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Panel of Digital Video Experts Explain Its Use and Applications

by Laura Bynum, APWA Media Relations/Communications Manager and NCC Membership Chair
October 17, 2013

Considering that digital video is reaching unprecedented levels of viewing globally, the Professional Development session with a panel of video experts on October 16th at the Navy Memorial could not have been better timed. The three video expert speakers proved to be adept at explaining the ins-and-outs of the use of video, and how it has been increasingly used to sell products, tell stories, and educate audiences.  

(See PowerPoint presentation from the program here.)

Approximately 70 participants were on hand to listen to the speakers that included Tod Plotkin, founder of the Green Buzz Agency; Nayna Sasidharan, multimedia producer for the Aspen Institute; and Eric Lofberg, senior audio engineer of NASA Television; who all related their methods of production and strategic use of video for their respective companies, and how they have seen video progress with the advent of time and the explosion of You Tube and Google.

Statistics of video viewing are staggering, including the facts that 52% of consumers say that video makes them more confident of purchasing online, 30-second videos that have an 88% completion rate by viewers, and over 100 hours of video are uploaded to You Tube every minute. Add to that the estimate that by 2016, over 2/3 of mobile traffic will be video-based, and you can see that digital video is on the forefront of media outlets - to say the least.

Plotkin stated that having video elements on your website adds elements of your products, or “what to get excited about,” in any type of promotion or marketing that is sent via email marketing, on Twitter or Facebook, or on other social or traditional media outlets. In his experience, videos are “whatever the client wants” - usually around seven minutes, and include the glamour shots and descriptive images of what’s going on in with new products, the company or events. And, video marketing can be on a budget that focuses on content, or, can have high-end motion graphics through purchased software to change effects and lighting at a higher cost level.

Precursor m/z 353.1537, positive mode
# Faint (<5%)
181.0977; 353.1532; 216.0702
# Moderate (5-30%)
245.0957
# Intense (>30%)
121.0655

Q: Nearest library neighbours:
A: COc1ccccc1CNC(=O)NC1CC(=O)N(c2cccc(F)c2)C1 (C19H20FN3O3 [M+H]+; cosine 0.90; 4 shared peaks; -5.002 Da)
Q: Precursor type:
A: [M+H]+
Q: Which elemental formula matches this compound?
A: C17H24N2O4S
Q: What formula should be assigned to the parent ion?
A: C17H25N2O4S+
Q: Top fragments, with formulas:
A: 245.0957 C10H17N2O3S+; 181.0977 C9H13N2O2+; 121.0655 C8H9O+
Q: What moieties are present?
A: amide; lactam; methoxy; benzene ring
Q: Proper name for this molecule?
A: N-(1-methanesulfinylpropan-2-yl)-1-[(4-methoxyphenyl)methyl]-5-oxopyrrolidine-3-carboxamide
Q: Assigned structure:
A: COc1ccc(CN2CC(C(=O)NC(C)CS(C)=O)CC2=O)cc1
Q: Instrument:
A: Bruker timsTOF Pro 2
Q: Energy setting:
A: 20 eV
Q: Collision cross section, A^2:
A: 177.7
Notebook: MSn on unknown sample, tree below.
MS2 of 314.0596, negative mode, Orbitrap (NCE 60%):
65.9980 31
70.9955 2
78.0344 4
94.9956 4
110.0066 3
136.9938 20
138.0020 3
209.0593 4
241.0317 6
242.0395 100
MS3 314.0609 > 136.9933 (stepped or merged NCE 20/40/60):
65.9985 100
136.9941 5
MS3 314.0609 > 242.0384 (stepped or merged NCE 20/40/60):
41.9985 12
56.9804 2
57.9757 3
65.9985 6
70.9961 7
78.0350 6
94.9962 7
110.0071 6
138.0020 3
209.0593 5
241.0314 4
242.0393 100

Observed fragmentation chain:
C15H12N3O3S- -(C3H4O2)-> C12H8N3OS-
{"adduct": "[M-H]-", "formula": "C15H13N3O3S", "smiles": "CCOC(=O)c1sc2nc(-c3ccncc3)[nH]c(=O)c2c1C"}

For those who are lengthy video conversation-oriented, Nayna Sasidharan said that there are different ways to use video including sharing different viewpoints  in a style of more in-depth, “think tank” type of conversation or research.  She stressed that in her experience, 90% of video is event related, and can be filmed at a weeklong event or site and edited to five hours (or less) of concise video communication for the website. “Videos record moments of gathering that share the passion of those involved, about what they do,” she said. Videos can go viral if they catch fire for added exposure, but she stressed that at the Aspen Institute, minimal uses of logos and a small amount of animation or graphics in video are primarily used to record participants’ ideas in clips that can be used as teasers, click-through to the website and posted on the company’s You Tube account.

The black-and-white of video use, according to Eric Lofberg, is that there are tools and gadgets in video production that can improve delivery. In NASA TV, the video coverage is mission related to use by media or their own team  to educate or for scheduled programming, or on their own public access channel. “What’s appealing about NASA TV is that it’s live coverage of NASA events that are intensive uses of launch, historical events, space walks, or conducted experiments,” he said.  In his experience, the video is intended for the public via non-linear editors, who are working in a more time-efficient manner with cloud-based video for content purposes. “It’s beneficial to have scaled down editing suite based on files of video rather than the older tape that his time-consuming and costly to edit in today’s news environment that is 24/7.”

All of the panelists agreed that cloud-based analytics are great for uses where you are wanting the analytic data to show where it’s coming from, and  also shows the trends for where people “stop watching.”  Overall video cameras and photo cameras are cheaper and better, and can be used in increased camera angles than ever before due to the advent of tripods and other ways to shoot video.